There is evidence that perivascular drainage of amyloidogenic peptides is not confined to the brain. Transthyretin amyloid is deposited in artery walls in peripheral nerves (5), and cystatin C amyloid angiopathy involves not only cerebral arteries but also arteries in other organs (6), reflecting a general phenomenon of “protein elimination failure arteriopathy (PEFA)” (2). The report nearly 20 years ago by Joachim, Mori, and Selkoe (7) of Aβ deposited in the walls of arteries in the skin and intestines supports the concept that Aβ drains along perivascular pathways in organs other than the brain.

    Deposition of Aβ in arteries in the skin may be analogous to the failure of elimination of granular osmiophilic material (GOM) from the walls of arteries in the skin in CADASIL, a condition in which the cerebral arteries are the most severely affected (8). In transgenic mice with CADASIL, arteries in the brain and other organs including the tail are severely affected (9). These observations lead to the conclusion that the highly developed perivascular drainage in the brain also occurs in other organs of the body, albeit to a lesser extent.

    Two possibilities emerge to account for vasculitis in the skin in the patient treated with Aβ immunotherapy: (a) drainage of Aβ from skin along perivascular pathways and its deposition as amyloid in artery walls followed by immune complex formation in the vessel walls themselves and inflammation, and (b) drainage of Aβ immune complexes from the skin interstitial fluid along perivascular drainage pathways and a vasculitic reaction in the artery walls.

    One major question that remains is whether Aβ or immune complexes will enter artery walls in a similar way in organs other than the skin and induce vasculitis.


    . Solutes, but not cells, drain from the brain parenchyma along basement membranes of capillaries and arteries: significance for cerebral amyloid angiopathy and neuroimmunology. Neuropathol Appl Neurobiol. 2008 Apr;34(2):131-44. Epub 2008 Jan 16 PubMed.

    . Perivascular drainage of amyloid-beta peptides from the brain and its failure in cerebral amyloid angiopathy and Alzheimer's disease. Brain Pathol. 2008 Apr;18(2):253-66. PubMed.

    . Mechanism of cerebral beta-amyloid angiopathy: murine and cellular models. Brain Pathol. 2006 Jan;16(1):40-54. PubMed.

    . Mechanisms to explain the reverse perivascular transport of solutes out of the brain. J Theor Biol. 2006 Feb 21;238(4):962-74. PubMed.

    . Peripheral nerve amyloidosis. Brain Pathol. 1996 Apr;6(2):163-77. PubMed.

    . Hereditary cystatin C amyloid angiopathy: genetic, clinical, and pathological aspects. Brain Pathol. 2006 Jan;16(1):55-9. PubMed.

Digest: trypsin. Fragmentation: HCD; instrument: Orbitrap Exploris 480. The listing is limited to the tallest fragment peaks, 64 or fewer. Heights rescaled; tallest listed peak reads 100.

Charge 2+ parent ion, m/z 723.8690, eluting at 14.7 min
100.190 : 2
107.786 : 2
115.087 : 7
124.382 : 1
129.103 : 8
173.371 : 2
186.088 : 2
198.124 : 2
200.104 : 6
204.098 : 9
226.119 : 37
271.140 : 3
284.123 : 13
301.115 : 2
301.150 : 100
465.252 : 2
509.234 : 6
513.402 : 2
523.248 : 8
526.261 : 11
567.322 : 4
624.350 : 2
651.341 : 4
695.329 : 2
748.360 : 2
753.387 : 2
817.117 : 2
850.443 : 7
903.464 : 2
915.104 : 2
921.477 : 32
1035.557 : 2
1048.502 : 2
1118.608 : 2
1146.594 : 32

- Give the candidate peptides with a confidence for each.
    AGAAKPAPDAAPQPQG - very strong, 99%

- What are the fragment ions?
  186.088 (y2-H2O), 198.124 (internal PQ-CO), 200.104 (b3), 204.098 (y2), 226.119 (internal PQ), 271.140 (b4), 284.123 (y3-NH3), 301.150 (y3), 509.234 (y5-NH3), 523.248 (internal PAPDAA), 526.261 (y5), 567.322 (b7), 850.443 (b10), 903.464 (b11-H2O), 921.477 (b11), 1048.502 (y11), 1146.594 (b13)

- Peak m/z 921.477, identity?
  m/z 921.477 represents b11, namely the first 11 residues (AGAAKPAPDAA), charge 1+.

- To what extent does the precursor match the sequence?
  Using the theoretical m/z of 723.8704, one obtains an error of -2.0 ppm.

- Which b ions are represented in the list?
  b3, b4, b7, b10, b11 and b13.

. Amyloid beta-protein deposition in tissues other than brain in Alzheimer's disease. Nature. 1989 Sep 21;341(6239):226-30. PubMed.

    . CADASIL: Cerebral autosomal dominant arteriopathy with subcortical infarcts and leukoencephalopathy. J Neuropathol Exp Neurol. 1997 Sep;56(9):947-64. PubMed.

    . Transgenic mice expressing mutant Notch3 develop vascular alterations characteristic of cerebral autosomal dominant arteriopathy with subcortical infarcts and leukoencephalopathy. Am J Pathol. 2003 Jan;162(1):329-42. PubMed.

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News Citations

  1. Human Aβ Vaccine Snagged by CNS Inflammation
  2. Atorvastatin, Vaccine Trial Data Published
  3. Philadelphia: All Is Not Well with the Statin Story
  4. Statins—New Data Suggest Benefits for AD/PD
  5. Sorrento: Immunotherapy Update Hot Off Lectern of AD/PD Conference
  6. Boston: Clinical Trial Results for Dimebon Unveiled
  7. Washington: Alzhemed Non-story Yields Spotlight to Phase 2 Treatments
  8. Alzheimer Activism: How To Modernize Clinical Trials?

Paper Citations

  1. . Progress in the active immunotherapeutic approach to Alzheimer's disease: clinical investigations into AN1792-associated meningoencephalitis. Neurodegener Dis. 2008;5(3-4):194-6. PubMed.
  2. . Prototype Alzheimer's disease vaccine using the immunodominant B cell epitope from beta-amyloid and promiscuous T cell epitope pan HLA DR-binding peptide. J Immunol. 2005 Feb 1;174(3):1580-6. PubMed.
  3. . Amyloid beta-protein deposition in tissues other than brain in Alzheimer's disease. Nature. 1989 Sep 21;341(6239):226-30. PubMed.

External Citations

  1. ACC-001
  2. clinicaltrials.gov

Further Reading


  1. . Reducing AD-like pathology in 3xTg-AD mouse model by DNA epitope vaccine - a novel immunotherapeutic strategy. PLoS One. 2008;3(5):e2124. PubMed.